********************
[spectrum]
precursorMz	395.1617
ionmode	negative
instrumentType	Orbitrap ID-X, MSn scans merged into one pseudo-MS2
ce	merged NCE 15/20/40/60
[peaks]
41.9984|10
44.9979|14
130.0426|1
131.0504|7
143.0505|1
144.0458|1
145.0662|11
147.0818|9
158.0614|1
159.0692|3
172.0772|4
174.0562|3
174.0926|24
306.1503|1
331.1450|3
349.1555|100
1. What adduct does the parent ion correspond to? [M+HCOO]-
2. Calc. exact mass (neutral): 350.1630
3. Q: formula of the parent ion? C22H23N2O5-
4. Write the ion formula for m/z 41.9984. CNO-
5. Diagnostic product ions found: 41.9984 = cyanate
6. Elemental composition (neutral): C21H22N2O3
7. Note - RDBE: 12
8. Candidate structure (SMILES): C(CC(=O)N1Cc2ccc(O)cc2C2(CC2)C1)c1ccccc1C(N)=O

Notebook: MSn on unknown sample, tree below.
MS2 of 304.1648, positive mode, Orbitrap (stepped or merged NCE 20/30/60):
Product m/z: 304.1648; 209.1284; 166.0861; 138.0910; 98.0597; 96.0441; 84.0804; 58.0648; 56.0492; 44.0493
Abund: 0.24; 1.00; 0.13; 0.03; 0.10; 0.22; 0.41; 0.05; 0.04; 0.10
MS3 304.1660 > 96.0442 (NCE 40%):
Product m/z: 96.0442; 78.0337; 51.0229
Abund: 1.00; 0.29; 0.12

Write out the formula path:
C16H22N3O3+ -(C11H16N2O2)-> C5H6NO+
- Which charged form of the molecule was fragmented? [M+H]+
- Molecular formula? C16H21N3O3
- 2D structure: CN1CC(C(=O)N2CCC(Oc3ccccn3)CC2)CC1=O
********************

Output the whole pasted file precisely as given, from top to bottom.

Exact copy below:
[spectrum]
precursorMz	395.1617
ionmode	negative
instrumentType	Orbitrap ID-X, MSn scans merged into one pseudo-MS2
ce	merged NCE 15/20/40/60
[peaks]
41.9984|10
44.9979|14
130.0426|1
131.0504|7
143.0505|1
144.0458|1
145.0662|11
147.0818|9
158.0614|1
159.0692|3
172.0772|4
174.0562|3
174.0926|24
306.1503|1
331.1450|3
349.1555|100
1. What adduct does the parent ion correspond to? [M+HCOO]-
2. Calc. exact mass (neutral): 350.1630
3. Q: formula of the parent ion? C22H23N2O5-
4. Write the ion formula for m/z 41.9984. CNO-
5. Diagnostic product ions found: 41.9984 = cyanate
6. Elemental composition (neutral): C21H22N2O3
7. Note - RDBE: 12
8. Candidate structure (SMILES): C(CC(=O)N1Cc2ccc(O)cc2C2(CC2)C1)c1ccccc1C(N)=O

Notebook: MSn on unknown sample, tree below.
MS2 of 304.1648, positive mode, Orbitrap (stepped or merged NCE 20/30/60):
Product m/z: 304.1648; 209.1284; 166.0861; 138.0910; 98.0597; 96.0441; 84.0804; 58.0648; 56.0492; 44.0493
Abund: 0.24; 1.00; 0.13; 0.03; 0.10; 0.22; 0.41; 0.05; 0.04; 0.10
MS3 304.1660 > 96.0442 (NCE 40%):
Product m/z: 96.0442; 78.0337; 51.0229
Abund: 1.00; 0.29; 0.12

Write out the formula path:
C16H22N3O3+ -(C11H16N2O2)-> C5H6NO+
- Which charged form of the molecule was fragmented? [M+H]+
- Molecular formula? C16H21N3O3
- 2D structure: CN1CC(C(=O)N2CCC(Oc3ccccn3)CC2)CC1=O